Alphapharm's main submission was that the Delegate, and the primary judge, erred in their interpretation of claim 1 of the patent in holding that the (+) enantiomer was a pharmaceutical substance per se. It argued that the claim, which expressly claimed the (+) enantiomer, was not actually a claim to the particular enantiomer, but rather a claim to a pharmaceutical substance limited by a requirement as to purity. It argued that the requirement of purity was an additional integer and therefore the claim was not to a pharmaceutical substance per se.

In doing so, Alphapharm propounded a very creative interpretation of the reasoning from the Lexapro decisions. Justice Lindgren, and the subsequent Full Court, found that the compound as expressed in claim 1, was a reference to the (+) enantiomer alone, rather than as part of the racemate. Alphapharm argued that it was therefore necessary to construe the claim as being to pure (+) only, as an alternative construction would have meant the invention was anticipated by the earlier racemate.


The court rejected Alphapharm's submissions. While the Lexapro decisions held that the compound claimed was the (+) enantiomer alone, the Full Court explained that this did not mean the claim was subject to a limitation as to purity, citing the following points from the Lexapro decisions.
  1. Justice Lindgren and the Full Court had both held that the (+) enantiomer disclosed was a pharmaceutical substance per se
  2. The claim to the (+) enantiomer alone did not introduce a limitation to purity into the claim
  3. The Lexapro Full Court had found that the prior disclosure of the racemate did not anticipate the (+) enantiomer.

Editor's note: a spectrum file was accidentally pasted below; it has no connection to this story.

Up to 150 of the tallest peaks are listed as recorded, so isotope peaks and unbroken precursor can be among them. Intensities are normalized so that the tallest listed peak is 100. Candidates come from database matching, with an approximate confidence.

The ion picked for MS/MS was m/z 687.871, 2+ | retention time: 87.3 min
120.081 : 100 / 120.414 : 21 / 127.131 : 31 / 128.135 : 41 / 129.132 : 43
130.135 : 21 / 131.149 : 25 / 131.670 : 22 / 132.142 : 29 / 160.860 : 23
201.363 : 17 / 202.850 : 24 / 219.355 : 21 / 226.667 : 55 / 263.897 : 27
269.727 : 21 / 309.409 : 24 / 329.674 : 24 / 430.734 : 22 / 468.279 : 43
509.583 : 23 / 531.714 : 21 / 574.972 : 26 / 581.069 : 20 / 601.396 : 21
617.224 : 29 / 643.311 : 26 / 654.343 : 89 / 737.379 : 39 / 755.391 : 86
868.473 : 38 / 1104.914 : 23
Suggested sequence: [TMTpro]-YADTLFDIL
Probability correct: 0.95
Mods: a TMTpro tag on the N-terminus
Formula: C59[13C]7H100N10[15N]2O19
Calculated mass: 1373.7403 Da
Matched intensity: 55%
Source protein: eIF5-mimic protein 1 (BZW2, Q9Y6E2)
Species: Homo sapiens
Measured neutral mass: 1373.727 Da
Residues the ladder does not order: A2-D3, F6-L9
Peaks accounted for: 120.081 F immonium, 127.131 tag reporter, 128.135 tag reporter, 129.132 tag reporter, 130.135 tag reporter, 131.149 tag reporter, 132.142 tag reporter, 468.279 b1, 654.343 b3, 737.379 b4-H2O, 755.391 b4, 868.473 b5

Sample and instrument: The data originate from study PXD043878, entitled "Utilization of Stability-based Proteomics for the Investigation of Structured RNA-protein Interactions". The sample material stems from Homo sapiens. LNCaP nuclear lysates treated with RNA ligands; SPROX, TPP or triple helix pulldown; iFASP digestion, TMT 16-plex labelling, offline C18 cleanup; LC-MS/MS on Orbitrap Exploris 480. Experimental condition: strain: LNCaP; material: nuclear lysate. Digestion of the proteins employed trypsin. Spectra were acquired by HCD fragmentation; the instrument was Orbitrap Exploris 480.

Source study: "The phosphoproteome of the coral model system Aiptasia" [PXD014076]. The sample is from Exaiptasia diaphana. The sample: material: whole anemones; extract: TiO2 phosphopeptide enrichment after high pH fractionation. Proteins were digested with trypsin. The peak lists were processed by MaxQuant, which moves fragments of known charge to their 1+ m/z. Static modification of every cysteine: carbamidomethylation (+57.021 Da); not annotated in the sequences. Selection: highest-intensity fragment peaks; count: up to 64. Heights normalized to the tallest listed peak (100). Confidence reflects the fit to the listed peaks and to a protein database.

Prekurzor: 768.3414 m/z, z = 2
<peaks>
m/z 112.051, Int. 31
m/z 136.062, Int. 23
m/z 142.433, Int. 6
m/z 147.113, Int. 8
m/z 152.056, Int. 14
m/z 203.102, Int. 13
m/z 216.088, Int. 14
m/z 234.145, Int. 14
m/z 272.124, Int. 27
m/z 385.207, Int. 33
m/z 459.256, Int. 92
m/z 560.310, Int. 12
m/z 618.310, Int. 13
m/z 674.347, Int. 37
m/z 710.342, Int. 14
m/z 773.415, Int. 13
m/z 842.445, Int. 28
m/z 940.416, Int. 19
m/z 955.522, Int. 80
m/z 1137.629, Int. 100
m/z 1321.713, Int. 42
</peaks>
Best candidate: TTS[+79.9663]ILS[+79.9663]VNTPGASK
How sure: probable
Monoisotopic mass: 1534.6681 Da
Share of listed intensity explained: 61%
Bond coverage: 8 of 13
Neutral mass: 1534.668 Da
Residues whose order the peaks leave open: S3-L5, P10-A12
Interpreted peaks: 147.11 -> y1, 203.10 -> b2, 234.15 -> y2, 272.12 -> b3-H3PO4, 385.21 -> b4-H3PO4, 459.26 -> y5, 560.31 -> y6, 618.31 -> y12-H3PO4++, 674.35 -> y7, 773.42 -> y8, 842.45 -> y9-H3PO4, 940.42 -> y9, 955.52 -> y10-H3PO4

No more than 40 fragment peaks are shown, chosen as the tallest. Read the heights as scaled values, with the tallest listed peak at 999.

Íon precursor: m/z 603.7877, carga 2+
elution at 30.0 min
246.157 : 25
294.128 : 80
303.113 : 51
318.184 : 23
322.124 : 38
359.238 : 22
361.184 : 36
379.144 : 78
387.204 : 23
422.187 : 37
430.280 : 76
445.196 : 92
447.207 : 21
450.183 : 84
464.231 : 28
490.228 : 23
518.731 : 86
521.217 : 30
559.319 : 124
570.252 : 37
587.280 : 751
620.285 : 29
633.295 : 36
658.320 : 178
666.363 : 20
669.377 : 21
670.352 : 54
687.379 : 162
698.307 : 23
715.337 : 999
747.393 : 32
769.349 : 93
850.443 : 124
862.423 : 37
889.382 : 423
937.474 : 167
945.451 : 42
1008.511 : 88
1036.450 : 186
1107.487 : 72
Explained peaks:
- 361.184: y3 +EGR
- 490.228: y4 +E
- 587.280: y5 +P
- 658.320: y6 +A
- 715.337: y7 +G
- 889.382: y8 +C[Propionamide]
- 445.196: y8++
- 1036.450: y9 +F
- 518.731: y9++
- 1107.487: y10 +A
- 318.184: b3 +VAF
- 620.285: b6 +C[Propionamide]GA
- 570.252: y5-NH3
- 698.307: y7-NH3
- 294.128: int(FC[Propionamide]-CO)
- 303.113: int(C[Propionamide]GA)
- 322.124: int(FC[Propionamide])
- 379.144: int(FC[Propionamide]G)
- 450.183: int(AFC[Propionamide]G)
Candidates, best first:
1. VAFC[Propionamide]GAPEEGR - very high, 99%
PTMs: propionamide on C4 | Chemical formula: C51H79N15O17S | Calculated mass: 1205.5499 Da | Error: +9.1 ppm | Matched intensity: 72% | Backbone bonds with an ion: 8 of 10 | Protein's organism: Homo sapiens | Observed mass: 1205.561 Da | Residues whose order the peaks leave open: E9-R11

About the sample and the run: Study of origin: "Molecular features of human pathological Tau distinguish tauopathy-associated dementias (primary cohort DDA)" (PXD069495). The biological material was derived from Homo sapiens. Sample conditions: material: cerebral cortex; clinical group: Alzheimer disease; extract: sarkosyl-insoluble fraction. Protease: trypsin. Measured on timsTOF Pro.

Importantly, the court emphasised the findings of Justice Bennett in the earlier Full Court decision, which drew a distinction between a notion of an enantiomer being identified separately (as opposed to being a component of the racemate) and a limitation of purity.

Here, the Full Court held that terms such as 'alone', 'isolated', 'separated' or 'pure' can be used to explain the difference between a new pharmaceutical substance and a pharmaceutical substance in combination with something else, but do not add an integer limiting the claim to enantiomerically pure mixtures of the (+) enantiomer only. The specific references to the (+) enantiomer were to distinguish it from the (-) enantiomer and the racemate. Accordingly, claim 1 is a claim to the (+) enantiomer as a separated, purified or isolated enantiomer, an independent molecule distinct from the racemate. These are simply indicia of the separate identity of the pharmaceutical substance and do not mean that the claim has an additional integer requiring a particular level of purity.

In a less than surprising outcome, the Full Court ultimately found that claim 1 claims the (+) enantiomer only. Therefore, it claims a pharmaceutical substance per se. Therefore, Lundbeck is entitled to an extension of term for its escitalopram patent.

So is this the end of the line? Can Lundbeck finally seek damages for the full period of infringement under the extended term of the patent? The generic parties still have time to apply for special leave to appeal to the High Court. Given the fortitude they have shown to date, motivated no doubt by the significant sums at stake, there might still be one final round to play.

Our prediction? The High Court will decline special leave, thereby handing victory to Lundbeck.